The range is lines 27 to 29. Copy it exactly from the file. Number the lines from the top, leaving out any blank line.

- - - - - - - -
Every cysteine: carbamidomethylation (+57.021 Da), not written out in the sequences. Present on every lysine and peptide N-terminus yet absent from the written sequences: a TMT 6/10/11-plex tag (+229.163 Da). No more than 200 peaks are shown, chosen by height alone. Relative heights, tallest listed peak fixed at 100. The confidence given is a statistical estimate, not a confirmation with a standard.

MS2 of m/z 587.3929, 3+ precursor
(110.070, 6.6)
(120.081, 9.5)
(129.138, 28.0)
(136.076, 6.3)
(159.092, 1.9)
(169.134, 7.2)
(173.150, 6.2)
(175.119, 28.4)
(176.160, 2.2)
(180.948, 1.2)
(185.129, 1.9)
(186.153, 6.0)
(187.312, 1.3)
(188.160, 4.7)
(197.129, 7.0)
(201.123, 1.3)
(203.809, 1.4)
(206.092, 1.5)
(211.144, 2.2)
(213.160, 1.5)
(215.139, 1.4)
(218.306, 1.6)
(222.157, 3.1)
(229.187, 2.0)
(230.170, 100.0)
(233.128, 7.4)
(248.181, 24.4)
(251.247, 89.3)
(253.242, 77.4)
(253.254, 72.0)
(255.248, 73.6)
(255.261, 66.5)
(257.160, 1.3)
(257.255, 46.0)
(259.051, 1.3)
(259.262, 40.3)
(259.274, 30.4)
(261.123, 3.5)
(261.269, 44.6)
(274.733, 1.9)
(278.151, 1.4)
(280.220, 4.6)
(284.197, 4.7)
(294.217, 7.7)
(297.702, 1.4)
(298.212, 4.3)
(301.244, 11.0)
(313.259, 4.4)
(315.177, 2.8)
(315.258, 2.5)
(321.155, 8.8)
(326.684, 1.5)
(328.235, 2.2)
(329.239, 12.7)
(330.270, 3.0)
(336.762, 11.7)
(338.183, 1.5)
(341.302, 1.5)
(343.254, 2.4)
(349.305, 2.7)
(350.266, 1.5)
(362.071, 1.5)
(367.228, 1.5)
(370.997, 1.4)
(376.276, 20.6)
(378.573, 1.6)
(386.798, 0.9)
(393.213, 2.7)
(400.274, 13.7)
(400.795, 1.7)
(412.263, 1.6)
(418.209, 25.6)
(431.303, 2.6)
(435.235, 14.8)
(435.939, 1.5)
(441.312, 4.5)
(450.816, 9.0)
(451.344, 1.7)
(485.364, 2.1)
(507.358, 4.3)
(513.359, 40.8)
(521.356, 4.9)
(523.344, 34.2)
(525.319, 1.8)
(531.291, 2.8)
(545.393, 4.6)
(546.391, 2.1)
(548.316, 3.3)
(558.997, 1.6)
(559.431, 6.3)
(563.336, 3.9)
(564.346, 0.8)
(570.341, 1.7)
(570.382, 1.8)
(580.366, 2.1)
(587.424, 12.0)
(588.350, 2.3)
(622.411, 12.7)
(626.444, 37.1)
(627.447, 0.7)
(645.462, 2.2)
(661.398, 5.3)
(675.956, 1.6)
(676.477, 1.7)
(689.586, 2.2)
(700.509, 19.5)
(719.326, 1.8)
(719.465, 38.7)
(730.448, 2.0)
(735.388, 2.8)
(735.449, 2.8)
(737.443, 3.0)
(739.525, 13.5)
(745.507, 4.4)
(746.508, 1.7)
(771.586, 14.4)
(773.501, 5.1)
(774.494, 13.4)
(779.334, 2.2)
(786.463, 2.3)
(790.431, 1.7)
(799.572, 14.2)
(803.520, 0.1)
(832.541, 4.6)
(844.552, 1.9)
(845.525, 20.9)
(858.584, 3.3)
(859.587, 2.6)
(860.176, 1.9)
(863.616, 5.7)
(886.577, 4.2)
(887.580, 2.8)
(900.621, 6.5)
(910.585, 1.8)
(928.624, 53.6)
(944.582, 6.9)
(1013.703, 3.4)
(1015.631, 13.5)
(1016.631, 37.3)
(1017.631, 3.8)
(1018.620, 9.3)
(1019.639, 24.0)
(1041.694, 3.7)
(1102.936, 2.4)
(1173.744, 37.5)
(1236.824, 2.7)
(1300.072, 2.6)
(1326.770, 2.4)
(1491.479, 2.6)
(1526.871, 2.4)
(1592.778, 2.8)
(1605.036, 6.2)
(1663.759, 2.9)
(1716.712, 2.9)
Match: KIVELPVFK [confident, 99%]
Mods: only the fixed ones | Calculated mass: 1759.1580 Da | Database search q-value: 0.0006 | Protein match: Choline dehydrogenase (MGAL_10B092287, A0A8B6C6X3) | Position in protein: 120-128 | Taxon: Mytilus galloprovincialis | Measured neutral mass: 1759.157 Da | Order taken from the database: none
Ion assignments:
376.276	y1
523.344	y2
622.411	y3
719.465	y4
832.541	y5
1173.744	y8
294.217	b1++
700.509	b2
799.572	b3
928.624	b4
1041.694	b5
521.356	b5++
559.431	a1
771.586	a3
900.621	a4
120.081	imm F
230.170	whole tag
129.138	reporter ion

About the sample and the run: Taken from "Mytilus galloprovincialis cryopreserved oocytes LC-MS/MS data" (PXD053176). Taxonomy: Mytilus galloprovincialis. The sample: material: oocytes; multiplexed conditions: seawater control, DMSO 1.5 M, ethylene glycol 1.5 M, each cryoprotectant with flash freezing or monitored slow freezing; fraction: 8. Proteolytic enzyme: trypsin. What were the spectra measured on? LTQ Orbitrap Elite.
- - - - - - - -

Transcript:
(230.170, 100.0)
(233.128, 7.4)
(248.181, 24.4)